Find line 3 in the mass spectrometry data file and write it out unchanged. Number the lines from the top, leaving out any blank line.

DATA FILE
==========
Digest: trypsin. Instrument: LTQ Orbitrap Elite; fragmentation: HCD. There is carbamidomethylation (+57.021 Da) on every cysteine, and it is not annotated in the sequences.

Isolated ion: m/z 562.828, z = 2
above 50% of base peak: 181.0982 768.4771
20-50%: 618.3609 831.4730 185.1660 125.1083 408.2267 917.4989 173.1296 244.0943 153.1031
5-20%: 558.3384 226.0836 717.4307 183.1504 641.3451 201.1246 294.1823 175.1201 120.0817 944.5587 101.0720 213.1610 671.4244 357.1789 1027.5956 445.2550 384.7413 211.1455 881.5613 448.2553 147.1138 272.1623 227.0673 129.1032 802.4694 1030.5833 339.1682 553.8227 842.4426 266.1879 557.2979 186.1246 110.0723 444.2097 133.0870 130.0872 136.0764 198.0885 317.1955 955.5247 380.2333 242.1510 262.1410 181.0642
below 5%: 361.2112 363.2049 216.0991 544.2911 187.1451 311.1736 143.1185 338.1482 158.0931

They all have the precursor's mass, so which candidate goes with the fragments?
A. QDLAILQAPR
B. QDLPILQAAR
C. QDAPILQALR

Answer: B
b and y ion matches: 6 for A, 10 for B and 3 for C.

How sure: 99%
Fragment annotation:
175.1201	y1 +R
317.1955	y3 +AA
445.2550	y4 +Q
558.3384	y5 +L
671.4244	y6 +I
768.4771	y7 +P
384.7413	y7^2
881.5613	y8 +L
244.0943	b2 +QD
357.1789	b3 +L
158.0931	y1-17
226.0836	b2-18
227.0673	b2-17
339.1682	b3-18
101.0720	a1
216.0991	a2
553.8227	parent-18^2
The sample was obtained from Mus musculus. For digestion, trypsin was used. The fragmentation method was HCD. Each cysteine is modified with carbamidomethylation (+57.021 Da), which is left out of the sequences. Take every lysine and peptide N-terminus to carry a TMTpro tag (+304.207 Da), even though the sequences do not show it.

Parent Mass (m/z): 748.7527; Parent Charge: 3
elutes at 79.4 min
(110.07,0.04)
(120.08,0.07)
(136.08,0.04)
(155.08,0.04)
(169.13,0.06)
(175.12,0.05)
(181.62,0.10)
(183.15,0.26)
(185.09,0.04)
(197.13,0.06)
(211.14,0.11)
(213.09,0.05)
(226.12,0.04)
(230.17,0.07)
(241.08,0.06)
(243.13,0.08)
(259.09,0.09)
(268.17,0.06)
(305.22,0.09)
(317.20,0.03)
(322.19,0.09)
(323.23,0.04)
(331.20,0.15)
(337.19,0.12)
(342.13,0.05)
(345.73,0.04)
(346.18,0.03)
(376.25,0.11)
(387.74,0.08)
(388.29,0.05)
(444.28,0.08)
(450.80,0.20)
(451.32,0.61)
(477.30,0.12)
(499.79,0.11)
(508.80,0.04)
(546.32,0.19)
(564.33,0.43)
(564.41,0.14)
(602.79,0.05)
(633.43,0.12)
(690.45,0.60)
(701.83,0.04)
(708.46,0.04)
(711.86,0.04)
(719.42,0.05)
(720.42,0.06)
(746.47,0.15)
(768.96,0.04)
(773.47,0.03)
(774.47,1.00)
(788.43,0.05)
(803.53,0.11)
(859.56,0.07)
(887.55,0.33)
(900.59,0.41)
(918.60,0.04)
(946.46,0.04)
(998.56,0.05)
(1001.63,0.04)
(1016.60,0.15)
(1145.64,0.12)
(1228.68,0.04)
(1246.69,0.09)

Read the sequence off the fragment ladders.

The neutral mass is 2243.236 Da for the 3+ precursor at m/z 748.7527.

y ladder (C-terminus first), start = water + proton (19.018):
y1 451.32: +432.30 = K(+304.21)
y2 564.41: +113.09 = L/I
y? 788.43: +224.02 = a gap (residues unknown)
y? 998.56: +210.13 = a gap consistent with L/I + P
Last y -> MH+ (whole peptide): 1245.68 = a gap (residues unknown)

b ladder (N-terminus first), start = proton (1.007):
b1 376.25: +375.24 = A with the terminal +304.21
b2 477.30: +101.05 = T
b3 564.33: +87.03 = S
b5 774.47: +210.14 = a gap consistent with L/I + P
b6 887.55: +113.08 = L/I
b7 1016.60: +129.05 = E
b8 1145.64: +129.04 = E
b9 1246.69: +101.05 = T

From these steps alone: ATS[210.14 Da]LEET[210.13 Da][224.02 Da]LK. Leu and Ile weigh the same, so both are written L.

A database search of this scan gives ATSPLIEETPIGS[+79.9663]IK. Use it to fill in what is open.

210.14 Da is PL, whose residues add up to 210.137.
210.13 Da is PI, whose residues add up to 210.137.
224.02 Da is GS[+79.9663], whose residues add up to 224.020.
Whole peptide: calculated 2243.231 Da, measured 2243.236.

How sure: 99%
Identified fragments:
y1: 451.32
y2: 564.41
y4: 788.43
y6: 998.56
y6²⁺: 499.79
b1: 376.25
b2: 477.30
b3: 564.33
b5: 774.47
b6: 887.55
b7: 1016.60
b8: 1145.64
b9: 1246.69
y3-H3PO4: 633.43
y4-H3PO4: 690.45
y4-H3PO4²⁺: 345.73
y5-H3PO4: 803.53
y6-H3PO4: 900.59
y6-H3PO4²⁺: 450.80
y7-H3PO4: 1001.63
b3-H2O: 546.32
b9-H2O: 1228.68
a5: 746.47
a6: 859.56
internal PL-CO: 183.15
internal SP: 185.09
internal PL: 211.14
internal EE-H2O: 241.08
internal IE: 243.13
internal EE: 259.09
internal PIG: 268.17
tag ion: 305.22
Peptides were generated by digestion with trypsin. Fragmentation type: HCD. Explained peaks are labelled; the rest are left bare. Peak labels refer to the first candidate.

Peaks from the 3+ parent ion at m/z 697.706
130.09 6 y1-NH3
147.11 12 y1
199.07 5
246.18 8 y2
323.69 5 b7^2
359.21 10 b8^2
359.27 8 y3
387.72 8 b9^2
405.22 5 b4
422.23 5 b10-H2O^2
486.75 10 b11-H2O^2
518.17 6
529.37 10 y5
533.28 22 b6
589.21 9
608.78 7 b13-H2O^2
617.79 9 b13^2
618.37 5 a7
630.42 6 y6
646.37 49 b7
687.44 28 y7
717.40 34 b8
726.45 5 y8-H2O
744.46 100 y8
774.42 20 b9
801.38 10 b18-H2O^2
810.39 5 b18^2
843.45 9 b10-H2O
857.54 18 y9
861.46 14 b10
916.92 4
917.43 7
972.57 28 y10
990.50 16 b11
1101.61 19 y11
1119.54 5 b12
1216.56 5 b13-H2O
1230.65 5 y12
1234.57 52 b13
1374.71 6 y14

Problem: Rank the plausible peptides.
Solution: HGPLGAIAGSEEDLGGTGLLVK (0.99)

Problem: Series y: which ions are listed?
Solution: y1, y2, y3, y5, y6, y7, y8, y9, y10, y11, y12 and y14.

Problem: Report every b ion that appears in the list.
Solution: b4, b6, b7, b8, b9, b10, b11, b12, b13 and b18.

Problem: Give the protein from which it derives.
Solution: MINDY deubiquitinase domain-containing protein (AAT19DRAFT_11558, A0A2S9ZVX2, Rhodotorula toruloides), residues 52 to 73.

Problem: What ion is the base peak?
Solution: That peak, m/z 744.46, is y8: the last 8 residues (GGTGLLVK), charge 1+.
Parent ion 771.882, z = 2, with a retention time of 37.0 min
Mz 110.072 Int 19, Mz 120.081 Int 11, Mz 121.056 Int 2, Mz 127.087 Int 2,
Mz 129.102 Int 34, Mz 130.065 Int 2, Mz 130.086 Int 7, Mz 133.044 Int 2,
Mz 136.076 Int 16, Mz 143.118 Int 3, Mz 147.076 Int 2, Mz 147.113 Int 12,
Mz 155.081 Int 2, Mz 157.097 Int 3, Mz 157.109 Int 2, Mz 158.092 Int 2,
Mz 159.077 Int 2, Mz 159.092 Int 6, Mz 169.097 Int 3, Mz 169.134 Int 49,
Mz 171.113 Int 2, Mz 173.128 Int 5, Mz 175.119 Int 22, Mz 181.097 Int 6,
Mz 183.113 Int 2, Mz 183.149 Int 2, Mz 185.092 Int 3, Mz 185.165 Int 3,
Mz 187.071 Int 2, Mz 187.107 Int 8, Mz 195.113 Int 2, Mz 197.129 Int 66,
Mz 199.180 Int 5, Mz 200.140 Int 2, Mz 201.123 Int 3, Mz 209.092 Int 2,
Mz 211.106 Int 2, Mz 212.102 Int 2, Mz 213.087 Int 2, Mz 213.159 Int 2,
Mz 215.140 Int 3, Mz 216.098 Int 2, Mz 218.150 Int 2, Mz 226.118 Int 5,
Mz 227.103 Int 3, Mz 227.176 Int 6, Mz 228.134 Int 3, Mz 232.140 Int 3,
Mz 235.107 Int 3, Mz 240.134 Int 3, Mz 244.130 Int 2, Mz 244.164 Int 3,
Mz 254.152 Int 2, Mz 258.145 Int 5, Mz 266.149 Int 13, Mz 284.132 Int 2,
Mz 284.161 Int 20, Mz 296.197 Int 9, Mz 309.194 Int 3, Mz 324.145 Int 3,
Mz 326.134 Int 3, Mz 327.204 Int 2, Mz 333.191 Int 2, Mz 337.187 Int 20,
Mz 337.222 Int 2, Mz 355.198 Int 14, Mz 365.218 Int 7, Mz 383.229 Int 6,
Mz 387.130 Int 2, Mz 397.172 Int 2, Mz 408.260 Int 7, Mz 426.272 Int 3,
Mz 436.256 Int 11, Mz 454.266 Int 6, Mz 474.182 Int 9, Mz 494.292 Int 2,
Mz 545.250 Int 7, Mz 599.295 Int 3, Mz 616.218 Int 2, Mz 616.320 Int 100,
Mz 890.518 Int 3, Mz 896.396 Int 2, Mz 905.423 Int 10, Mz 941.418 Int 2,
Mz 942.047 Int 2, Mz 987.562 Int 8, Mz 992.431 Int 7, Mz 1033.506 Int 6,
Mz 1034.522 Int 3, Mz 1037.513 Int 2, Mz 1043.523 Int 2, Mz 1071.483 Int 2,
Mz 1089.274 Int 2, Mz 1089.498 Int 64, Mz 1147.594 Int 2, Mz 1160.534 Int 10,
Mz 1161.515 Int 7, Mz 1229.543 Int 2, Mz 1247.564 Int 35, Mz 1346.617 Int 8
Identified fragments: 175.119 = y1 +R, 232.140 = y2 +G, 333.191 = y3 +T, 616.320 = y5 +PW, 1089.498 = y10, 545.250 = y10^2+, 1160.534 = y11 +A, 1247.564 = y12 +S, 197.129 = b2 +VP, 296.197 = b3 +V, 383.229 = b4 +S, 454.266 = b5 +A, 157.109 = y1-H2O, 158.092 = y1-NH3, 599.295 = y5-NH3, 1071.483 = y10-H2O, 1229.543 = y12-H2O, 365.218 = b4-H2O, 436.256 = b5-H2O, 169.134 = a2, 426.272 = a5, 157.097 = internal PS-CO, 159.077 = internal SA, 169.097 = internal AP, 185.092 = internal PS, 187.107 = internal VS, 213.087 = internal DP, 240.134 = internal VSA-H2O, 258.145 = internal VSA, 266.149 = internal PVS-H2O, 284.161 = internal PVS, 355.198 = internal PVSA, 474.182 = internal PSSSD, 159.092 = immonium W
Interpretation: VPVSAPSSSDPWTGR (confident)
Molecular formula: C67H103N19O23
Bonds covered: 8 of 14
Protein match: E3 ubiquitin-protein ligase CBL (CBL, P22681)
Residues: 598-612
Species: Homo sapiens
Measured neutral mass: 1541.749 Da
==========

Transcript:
above 50% of base peak: 181.0982 768.4771